Kaieteur News, Guyana, Mar 17, 2018:
#suicideprevention The bipartisan Parliamentary Sectoral Committee on Social Services has developed a series of recommendations in response to the societal scourge of suicide.
Among the recommendations is a call for the National Assembly to review the legislation with regard to the decriminalization of suicide and the need for comprehensive mental health legislation.
The committee which is chaired by APNU+AFC Member, John Adams, tabled its seventh periodic report in the National Assembly on Thursday.
Recently, Caribbean Voice advocated for suicide to be struck from the law books as a crime. Caribbean Voice is a Non Governmental organisation [NGO] with a local and international presence, which embraces an anti-violence stance.
According to Coordinator of its Guyana Chapter, Mr. Nazim Hussain, statistics show that those who died as a result of self-harm might have tried as much as 20 to 25 times before they were successful.
According to experts, seeking the requisite help is often not an option when families become aware that one of their members attempted suicide.
This, Hussain said, is due to the criminalisation of the act of suicide and its associated penalty.
It is believed though that if suicide was decriminalised, persons’ relatives would have ensured that they seek and get the requisite mental health support.
Recent trends highlighted by PAHO/WHO Director, Dr. William Adu-Krow, suggest that Guyana’s suicide rate had fallen to 20.6 per 100,000 people.
In 2012 Guyana was reported to have the highest suicide rate in the world. However, by 2015, when a Sustainable Development Goals [SDGs] review was conducted, it was found that the rate had considerably declined.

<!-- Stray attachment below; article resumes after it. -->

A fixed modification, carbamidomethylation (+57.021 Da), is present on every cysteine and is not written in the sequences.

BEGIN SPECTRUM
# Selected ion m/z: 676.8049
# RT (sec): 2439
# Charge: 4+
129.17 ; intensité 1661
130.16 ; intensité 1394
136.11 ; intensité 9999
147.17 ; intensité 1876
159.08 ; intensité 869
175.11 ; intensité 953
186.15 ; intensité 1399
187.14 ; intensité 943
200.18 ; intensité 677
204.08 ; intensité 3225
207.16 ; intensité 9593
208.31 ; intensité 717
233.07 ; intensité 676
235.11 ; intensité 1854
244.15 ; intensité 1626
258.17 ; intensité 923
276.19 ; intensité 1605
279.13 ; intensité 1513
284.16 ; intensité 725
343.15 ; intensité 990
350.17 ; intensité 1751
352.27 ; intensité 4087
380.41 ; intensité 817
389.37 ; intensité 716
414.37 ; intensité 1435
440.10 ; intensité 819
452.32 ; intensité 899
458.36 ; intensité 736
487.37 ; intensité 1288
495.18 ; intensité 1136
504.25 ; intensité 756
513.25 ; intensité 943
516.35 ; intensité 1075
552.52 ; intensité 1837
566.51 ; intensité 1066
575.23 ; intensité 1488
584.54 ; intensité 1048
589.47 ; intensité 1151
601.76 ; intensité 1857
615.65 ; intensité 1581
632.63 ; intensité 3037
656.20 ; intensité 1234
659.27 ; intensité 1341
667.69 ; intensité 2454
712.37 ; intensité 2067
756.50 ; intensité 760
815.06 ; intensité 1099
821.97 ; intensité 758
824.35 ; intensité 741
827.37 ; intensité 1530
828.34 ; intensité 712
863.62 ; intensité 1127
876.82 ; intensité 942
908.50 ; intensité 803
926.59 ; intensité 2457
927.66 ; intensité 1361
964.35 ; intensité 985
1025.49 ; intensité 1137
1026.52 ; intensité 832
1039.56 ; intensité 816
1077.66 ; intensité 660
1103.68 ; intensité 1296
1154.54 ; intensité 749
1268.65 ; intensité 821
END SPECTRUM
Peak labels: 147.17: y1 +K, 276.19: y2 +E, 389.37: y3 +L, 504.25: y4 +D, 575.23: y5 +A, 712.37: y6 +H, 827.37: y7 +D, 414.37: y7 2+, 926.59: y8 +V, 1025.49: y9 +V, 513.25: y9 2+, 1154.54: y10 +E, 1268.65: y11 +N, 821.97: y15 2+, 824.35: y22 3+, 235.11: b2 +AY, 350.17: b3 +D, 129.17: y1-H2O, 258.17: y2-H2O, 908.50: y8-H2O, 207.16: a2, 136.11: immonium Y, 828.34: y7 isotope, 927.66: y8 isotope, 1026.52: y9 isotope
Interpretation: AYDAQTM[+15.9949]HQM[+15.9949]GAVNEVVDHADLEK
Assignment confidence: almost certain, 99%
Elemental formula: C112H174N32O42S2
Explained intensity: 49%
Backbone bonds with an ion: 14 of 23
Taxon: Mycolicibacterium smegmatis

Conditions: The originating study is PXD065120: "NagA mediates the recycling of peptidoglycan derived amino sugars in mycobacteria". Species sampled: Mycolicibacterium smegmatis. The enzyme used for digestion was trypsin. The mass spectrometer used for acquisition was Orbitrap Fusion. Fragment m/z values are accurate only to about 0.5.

A 2012 WHO report indicated that Guyana had a suicide rate of 44.2 per 100,000 people, and that for every single female suicide, there were 3.2 male suicides. By comparison, it was revealed that neighbouring territories Suriname had a suicide rate of 27.8 per 100,000, and Venezuela’s rate was 2.6 per 100,000.
The Parliamentary report also recommended the development of effective surveillance systems to measure progress which will help determine and design effective interventions.
“There should be accurate reporting systems that would allow for the accurate reflection of suicide statistics and programmes to train Health Care Providers and Social Workers in the next five years,” the report states.
It was noted that modern laws should be developed to limit and control access to toxic substances used as a means for suicide, as well as to restart programmes to safely lock away commonly used pesticides.
The parliamentary committee also stated that the scholarship programme be accelerated to train health care providers and counsellors on mental health within the next five years.
Another recommendation is for the establishment of a National Poison Centre; a database of victims and antidotes to common poisons.
The committee highlighted the greater need for advocacy and dialogue on mental care and detection of depression and suicidal motivations.
Government, according to the committee, should provide additional financial support to NGOs to enhance their budgets and enable the environment for the Mental Health Unit and NGOs to provide psycho-social support.
Last year, a motion on suicide brought to the National Assembly by the opposition, was defeated.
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